• W.5.3.b Use narrative techniques, such as dialogue, description, and pacing to develop experiences and events or show the responses of characters to situations.

  • W.5.3.c Use a variety of transitional words, phrases, and clauses to manage the sequence of events.

  • W.5.3.d Use concrete words and phrases and sensory details to convey experiences and events precisely.

  • W.5.3.e Provide a conclusion that follows from the narrated experiences or events.

  • W.5.4 Produce clear and coherent writing in which the development and organization are appropriate to task, purpose, and audience.

  • W.5.5 With guidance and support from peers and adults, develop and strengthen writing as needed by planning, revising, editing, rewriting, or trying a new approach.
  • W.5.7 Conduct short research projects that use several sources to build knowledge through investigation of different aspects of a topic.


  • W.5.8 Recall relevant information from experiences or gather relevant information from print and digital sources: summarize or paraphrase information in notes and finished work, and provide a list of sources.

Speaking and Listening Standards

  • SL.5.1 Engage effectively in a range of collaborative discussions (one-on-one, in groups, and teacher led) with diverse partners on grade 5 topics and texts, building on others’ ideas and expressing their own clearly.

  • SL5.1d Review the key ideas expressed and draw conclusions in light of information and knowledge gained from the discussions.

  • SL5.2 Summarize a written text read aloud or information presented in diverse media and formats, including visually, quantitatively, and orally.

Procedures Back to Navigation Bar




Day One:

  • Display on Smart Board the photograph: “Spectators sitting on hillside watching fires consume the city after the 1906 San Francisco earthquake.”

*Note: Do not reveal the title of the photograph or reference the San Francisco earthquake/fire of 1906 so students may develop a greater array of questions and inferences.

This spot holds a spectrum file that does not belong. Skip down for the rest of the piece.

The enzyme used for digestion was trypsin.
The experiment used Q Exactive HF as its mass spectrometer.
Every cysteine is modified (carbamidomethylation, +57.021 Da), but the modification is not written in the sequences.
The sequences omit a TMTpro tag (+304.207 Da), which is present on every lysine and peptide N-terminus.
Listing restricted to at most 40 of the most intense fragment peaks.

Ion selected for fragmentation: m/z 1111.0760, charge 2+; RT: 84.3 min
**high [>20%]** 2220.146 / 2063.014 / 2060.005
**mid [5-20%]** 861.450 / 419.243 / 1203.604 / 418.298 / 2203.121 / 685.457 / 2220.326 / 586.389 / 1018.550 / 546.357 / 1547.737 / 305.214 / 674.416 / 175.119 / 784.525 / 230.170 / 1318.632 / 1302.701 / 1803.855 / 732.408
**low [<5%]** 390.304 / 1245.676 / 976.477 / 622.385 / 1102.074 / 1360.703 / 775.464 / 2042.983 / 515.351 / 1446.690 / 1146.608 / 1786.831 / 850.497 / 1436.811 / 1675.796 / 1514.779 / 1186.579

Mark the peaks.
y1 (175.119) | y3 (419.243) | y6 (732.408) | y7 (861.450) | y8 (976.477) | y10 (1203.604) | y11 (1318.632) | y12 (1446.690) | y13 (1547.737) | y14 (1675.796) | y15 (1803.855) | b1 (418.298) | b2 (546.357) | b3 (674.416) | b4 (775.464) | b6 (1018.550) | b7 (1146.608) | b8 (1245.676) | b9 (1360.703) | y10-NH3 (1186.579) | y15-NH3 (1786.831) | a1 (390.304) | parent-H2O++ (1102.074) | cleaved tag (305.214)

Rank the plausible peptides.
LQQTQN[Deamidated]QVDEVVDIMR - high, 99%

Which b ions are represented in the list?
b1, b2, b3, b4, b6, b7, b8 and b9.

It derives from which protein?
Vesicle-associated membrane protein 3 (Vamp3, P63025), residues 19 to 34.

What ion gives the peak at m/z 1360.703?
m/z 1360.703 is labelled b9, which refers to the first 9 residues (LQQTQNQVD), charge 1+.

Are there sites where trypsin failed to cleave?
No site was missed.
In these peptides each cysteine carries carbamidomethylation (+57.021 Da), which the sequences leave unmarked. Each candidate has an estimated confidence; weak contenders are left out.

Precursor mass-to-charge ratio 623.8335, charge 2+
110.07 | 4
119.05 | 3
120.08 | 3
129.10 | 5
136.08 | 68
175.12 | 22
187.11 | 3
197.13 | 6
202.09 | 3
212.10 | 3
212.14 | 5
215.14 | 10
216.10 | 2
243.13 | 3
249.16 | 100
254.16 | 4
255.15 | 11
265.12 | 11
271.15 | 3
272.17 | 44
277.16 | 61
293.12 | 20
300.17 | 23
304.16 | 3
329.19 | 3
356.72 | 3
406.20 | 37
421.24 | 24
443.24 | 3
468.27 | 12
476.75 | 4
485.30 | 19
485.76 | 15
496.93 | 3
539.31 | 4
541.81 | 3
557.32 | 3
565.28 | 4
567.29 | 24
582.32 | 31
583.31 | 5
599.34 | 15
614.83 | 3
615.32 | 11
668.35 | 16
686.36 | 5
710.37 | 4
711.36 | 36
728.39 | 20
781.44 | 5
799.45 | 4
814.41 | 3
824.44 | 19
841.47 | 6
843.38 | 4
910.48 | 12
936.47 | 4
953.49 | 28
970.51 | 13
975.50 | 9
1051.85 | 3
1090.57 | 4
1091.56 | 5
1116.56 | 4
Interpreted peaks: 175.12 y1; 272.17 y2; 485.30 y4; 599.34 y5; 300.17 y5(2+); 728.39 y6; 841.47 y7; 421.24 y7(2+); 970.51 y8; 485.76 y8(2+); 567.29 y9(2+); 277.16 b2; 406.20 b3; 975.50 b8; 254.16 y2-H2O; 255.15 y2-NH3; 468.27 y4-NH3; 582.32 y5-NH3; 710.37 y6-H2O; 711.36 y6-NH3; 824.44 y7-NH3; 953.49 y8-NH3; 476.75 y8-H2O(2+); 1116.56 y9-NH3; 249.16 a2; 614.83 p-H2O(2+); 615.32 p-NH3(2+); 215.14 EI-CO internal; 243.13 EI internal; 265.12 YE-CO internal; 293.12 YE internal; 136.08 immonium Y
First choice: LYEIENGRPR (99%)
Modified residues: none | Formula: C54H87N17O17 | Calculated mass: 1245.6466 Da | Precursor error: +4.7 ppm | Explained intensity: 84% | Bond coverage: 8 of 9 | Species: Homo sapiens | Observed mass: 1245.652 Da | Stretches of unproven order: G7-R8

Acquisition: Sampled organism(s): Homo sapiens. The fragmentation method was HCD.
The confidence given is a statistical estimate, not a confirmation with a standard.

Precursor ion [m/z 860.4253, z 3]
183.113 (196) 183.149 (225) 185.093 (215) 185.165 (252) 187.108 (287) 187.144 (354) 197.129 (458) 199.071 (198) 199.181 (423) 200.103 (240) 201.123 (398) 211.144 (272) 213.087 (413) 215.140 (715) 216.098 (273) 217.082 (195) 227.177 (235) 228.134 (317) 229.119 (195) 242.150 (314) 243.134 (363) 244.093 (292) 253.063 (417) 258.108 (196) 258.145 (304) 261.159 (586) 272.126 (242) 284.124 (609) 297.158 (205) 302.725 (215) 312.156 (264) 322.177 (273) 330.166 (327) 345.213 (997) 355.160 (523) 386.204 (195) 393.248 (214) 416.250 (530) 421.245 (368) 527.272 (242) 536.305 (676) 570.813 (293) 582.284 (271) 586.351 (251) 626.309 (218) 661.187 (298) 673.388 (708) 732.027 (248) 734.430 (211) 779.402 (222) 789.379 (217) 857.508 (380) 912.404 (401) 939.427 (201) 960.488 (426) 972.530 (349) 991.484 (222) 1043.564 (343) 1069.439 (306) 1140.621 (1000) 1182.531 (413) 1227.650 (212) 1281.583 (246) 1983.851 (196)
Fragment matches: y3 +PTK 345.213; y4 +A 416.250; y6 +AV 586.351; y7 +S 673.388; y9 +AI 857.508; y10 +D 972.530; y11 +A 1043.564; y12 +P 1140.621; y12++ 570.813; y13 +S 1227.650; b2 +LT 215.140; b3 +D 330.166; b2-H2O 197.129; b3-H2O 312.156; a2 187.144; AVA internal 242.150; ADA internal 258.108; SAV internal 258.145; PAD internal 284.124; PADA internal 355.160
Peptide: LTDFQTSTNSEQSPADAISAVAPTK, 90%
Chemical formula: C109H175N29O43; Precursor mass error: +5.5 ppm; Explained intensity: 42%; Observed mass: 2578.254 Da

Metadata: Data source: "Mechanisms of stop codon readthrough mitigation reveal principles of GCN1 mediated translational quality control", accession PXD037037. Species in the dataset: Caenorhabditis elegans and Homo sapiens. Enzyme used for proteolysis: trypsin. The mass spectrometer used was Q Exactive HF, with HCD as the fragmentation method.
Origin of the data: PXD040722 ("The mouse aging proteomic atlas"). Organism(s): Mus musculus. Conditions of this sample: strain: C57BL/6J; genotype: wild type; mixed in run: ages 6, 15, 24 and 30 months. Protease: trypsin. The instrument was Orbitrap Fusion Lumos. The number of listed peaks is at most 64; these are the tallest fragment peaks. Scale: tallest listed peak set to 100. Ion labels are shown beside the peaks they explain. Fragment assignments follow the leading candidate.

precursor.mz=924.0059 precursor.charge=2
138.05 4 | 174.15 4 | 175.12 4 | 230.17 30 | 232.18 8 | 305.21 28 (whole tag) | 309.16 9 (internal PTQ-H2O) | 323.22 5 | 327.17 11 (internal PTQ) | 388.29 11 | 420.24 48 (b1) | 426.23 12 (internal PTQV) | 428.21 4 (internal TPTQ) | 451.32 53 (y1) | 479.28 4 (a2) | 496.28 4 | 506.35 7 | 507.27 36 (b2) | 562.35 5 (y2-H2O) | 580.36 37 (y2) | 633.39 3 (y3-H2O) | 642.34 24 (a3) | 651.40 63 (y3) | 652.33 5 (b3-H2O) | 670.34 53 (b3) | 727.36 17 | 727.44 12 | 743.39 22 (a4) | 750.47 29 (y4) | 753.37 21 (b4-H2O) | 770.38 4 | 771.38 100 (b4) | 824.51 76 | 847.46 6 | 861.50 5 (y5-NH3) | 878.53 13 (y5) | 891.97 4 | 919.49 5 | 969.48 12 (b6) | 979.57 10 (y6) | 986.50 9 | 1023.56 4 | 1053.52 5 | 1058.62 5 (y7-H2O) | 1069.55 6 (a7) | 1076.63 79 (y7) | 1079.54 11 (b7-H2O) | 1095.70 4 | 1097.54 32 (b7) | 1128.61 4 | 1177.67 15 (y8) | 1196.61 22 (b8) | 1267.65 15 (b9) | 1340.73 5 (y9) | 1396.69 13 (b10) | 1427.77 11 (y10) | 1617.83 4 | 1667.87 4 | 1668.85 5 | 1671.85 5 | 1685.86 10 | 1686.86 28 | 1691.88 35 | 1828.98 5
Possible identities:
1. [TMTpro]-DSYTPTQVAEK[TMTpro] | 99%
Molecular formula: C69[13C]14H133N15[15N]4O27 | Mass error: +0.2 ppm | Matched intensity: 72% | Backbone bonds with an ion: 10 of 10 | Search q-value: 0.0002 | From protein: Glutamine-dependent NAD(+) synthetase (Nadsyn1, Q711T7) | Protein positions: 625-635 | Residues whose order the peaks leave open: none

• Hand each student a Primary Source Analysis Tool worksheet. To guide students in recording their observations, reflections and questions, use the Teacher’s Guide Analyzing Photographs & Prints.


  • Have students “Pair and Share” their ideas from the worksheet. As teacher listens to partners share, he/she records student ideas on anchor chart that follows format of the “Primary Source Analysis Tool” worksheet.

  • Display on Smart Board the second photograph: “People sitting in street in front of ruins from earthquake, San Francisco, California”

*Note: Once again, do not reveal the title of the photograph or reference the San Francisco earthquake/fire of 1906.

  • Hand each student another “Primary Source Analysis Tool” worksheet to record their observations, reflections, and questions regarding the photograph.

  • Refer students back to the first two photographs viewed from Day One lesson. Discuss and then have students “Pair and Share” their ideas from the worksheet. As teacher listens in on partner groups, he/she records student ideas on anchor chart that follows format of the “Primary Source Analysis Tool” worksheet.

  • As a whole class, discuss the ideas recorded for both photograph analysis anchor charts and any other important ideas discussed in student partner groups but not yet recorded on chart.

  • Finally, reveal (or confirm) the two photographs were taken from the San Francisco earthquake/fire of 1906. Show students on Smart Board a map of the four square mile area affected the most by the earthquake/fires: Map of part of San Francisco, California, April 18, 1908

Day Two:
  • Hand each student a copy of the eyewitness account text: “Memories of the San Francisco Earthquake and Fire” by DeWitt C. Baldwin.. This account is found within Awesome Stories website. www.awesomestories.com.


  • Inform students they will be performing the first close read of the text by stopping after each paragraph and writing the main idea of the paragraph in the left-hand margin. Model this close reading skill with the paragraphs on the first page of the eyewitness account.